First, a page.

By LUKE BARR, ABC News

(WASHINGTON) — Targeted violence against schools is preventable, if the warning signs are identified, according to a new report by the Secret Service released Tuesday.

The report by the Secret Service’s National Threat Assessment Center studied 67 thwarted school violence plots and 100 plotters to come up with a framework to further prevent school attacks.

The agency found that there were several consistent factors in attacks that were prevented and attacks that happened, such as a history of discipline or law enforcement interaction, if the plotter had experienced bullying or had underlying mental health issues, intended to commit suicide or had been impacted by childhood conditions.

Schools should intervene as quickly as possible, according to the Secret Service.

Dr. Lina Althari, director of the Secret Service’s National Threat Assessment Center, told ABC News that identifying warning signs of a student who could potentially carry out a mass attack is crucial in getting the student help.

“We want to make sure that we are identifying these kids before it gets to the level where they are engaging in criminal actions, and then face legal consequences for that,” she said. “We want to make sure we’re catching them early on when maybe they are becoming more depressed, they are becoming more suicidal.”

The Secret Service found that 45% of the attacks planned, but not carried out, were based on a grievance with a classmate.

It also found that 15% of potential attackers wanted to kill. For example, according to authorities Matthew Vanderbeek threatened to shoot up his graduation ceremony in 2018. Vanderbeek wanted to emulate the 2012 Aurora, Colorado, movie theater shooting that killed 12, according to the Secret Service, even going so far as dyeing his hair to match that of the convicted gunman and advocating for his release from prison.

Students are best positioned to report any concerning behavior of a classmate, the report said, but families are critical to identifying troubling behavior.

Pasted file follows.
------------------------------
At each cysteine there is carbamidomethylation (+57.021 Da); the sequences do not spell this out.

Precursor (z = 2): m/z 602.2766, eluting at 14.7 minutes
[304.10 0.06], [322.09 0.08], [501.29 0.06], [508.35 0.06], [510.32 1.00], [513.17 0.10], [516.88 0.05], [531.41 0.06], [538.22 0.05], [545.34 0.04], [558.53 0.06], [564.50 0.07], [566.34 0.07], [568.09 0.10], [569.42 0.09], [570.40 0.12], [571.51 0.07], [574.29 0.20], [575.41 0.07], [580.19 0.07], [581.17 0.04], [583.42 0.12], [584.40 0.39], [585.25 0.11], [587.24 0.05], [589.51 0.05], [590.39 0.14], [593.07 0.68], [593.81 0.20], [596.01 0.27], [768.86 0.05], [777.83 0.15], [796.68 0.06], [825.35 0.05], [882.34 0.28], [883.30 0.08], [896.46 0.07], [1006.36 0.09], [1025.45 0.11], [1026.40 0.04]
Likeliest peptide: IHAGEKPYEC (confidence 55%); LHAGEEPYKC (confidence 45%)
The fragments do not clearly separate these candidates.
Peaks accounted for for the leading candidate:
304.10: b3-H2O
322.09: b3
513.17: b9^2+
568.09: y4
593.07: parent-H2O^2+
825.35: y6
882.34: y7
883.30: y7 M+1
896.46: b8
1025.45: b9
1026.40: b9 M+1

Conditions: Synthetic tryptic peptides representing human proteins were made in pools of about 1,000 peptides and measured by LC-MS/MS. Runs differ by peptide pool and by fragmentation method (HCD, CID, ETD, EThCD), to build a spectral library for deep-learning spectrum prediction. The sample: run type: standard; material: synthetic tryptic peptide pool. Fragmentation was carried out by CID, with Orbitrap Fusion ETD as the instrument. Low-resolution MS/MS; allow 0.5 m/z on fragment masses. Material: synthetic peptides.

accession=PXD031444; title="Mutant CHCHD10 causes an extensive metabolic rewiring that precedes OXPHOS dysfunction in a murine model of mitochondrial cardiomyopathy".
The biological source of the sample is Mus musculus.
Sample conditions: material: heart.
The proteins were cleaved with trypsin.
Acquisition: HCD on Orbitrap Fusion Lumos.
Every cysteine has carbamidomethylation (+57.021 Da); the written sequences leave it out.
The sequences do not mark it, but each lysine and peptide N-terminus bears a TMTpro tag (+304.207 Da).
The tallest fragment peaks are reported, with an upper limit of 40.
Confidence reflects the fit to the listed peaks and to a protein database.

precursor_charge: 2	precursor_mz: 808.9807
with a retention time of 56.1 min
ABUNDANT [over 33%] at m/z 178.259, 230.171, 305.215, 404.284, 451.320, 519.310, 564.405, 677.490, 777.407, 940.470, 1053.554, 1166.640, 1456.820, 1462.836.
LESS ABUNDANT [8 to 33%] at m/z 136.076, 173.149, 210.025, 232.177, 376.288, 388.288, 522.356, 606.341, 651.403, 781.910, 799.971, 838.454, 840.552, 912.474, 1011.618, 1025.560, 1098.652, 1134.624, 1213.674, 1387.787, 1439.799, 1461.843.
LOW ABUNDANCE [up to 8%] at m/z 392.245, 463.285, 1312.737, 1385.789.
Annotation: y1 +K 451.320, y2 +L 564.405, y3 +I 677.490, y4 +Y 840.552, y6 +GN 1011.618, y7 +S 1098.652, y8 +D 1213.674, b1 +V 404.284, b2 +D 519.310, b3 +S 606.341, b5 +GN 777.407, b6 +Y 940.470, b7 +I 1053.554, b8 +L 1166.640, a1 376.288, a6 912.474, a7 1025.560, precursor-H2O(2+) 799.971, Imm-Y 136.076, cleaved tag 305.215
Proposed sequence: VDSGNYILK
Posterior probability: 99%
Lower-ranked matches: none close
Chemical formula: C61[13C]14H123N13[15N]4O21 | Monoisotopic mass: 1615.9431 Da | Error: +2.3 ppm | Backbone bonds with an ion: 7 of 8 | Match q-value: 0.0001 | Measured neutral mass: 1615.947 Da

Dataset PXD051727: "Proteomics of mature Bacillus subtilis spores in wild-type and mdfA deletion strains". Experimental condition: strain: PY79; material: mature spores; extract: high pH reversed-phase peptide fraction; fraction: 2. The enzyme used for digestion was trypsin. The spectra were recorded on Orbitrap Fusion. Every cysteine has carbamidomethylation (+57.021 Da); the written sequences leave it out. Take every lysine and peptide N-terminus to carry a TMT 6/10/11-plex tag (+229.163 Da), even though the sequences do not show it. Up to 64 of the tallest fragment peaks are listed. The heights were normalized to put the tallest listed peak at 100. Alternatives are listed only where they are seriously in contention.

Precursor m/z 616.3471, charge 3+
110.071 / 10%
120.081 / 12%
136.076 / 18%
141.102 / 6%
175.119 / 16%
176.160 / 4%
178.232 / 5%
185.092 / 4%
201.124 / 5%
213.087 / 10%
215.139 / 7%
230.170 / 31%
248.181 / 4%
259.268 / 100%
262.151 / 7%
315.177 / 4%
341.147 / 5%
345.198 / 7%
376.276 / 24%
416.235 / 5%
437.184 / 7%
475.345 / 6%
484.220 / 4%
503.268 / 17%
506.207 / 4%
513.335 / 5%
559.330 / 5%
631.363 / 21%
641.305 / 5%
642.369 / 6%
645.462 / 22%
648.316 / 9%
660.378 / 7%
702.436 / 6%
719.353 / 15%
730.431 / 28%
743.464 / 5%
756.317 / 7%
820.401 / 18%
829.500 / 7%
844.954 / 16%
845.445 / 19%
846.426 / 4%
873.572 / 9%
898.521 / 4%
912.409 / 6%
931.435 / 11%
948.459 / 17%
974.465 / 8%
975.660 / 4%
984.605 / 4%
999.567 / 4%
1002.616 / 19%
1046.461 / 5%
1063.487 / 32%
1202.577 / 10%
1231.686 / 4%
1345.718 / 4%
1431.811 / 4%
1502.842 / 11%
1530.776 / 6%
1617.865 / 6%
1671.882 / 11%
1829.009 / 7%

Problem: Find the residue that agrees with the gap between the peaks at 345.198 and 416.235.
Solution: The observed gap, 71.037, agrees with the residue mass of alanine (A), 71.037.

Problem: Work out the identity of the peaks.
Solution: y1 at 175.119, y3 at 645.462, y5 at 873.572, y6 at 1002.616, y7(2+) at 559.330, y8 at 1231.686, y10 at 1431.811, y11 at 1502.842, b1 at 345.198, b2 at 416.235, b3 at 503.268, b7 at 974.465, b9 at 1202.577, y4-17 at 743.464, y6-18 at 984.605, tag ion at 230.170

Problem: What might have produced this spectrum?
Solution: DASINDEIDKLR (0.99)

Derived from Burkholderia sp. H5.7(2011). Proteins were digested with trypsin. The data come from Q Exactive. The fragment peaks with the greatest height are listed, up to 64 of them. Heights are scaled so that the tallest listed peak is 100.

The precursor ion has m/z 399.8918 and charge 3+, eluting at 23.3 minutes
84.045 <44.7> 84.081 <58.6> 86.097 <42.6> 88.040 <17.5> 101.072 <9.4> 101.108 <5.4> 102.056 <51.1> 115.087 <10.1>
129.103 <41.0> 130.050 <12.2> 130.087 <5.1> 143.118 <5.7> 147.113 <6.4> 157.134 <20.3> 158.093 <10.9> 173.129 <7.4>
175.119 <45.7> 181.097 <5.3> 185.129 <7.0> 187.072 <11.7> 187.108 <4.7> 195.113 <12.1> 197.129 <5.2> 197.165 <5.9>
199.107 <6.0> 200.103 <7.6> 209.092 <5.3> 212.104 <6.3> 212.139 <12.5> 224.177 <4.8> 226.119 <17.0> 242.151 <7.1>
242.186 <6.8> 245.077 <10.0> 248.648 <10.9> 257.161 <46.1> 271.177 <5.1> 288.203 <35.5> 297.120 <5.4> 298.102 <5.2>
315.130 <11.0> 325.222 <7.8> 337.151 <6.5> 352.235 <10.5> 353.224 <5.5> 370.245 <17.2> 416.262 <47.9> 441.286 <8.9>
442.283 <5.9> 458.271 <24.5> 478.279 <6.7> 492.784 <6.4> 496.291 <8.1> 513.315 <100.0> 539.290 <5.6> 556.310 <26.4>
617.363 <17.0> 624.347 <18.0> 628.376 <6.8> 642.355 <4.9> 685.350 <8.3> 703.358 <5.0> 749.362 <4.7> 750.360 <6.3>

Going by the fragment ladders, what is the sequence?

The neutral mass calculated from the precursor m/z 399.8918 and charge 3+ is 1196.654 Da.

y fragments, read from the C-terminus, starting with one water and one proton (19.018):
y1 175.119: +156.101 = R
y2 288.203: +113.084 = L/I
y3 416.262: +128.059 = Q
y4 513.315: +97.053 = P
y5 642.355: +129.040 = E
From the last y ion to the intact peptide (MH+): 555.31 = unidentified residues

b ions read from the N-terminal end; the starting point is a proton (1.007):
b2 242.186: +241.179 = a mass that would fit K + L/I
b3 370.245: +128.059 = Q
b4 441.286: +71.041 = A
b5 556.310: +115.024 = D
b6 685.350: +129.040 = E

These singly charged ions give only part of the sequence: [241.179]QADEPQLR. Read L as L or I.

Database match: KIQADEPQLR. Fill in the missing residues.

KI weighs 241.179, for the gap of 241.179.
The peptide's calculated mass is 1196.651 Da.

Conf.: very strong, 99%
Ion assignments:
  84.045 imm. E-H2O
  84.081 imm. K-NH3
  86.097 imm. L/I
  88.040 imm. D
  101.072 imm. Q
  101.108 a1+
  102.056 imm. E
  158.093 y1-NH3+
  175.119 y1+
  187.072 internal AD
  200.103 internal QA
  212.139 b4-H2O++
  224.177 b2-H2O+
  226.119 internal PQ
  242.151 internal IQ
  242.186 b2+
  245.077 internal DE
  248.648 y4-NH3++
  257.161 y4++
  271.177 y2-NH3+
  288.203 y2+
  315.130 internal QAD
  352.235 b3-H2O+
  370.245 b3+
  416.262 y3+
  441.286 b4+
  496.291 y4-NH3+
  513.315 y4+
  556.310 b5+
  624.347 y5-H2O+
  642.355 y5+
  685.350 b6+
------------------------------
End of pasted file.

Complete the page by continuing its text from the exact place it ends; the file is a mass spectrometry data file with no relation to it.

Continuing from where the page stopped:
In the foiled plots studied by the Secret Service, 69% of the communications about the plans were observed by students, classmates or peers.

Often times, when reported early, student plotters are able to seek treatment rather than criminal prosecution, Althari said.

“Sometimes we know parents can be in denial,” Althari said. “But if it is swiftly explained to them what the goal of this process is which is about helping that student have successful outcomes in life.”

The report also found that 64% of the student attack plotters had access to firearms and 15 of the foiled plots were set to be conducted on dates in April — likely because of the Columbine High School shooting, which occurred on April 20 in Colorado.

The Secret Service found that in nearly half of the planned plots, one or more of the co-conspirators had interest in the 1998 shooting at Columbine.

And of the school attackers who planned but did not carry out the attack, 85% either researched how to obtain or obtained weapons. And in nearly all of the attacks, the plotter planned to use firearms in the attack itself and 51% had planned to use explosives.

The report indicated that 75% of the plotters were discovered because they communicated their intent and most behaviors were observed and reported on the same day.

In one instance, a 17-year-old male was reported to police by a friend after he indicated he wanted to carry out a school shooting.

“The plotter created cellphone videos in which he discussed his plot, stating he would kill more people than Columbine, Virginia Tech or the attack in Oslo, Norway,” the report says. “The plotter spoke about purchasing an AK-17 with a laser sight, told him that he perfected a timer for bombs and showed him a map of schools.”

A majority of the plotters were also male, which is consistent with previous Secret Service research on mass attacks.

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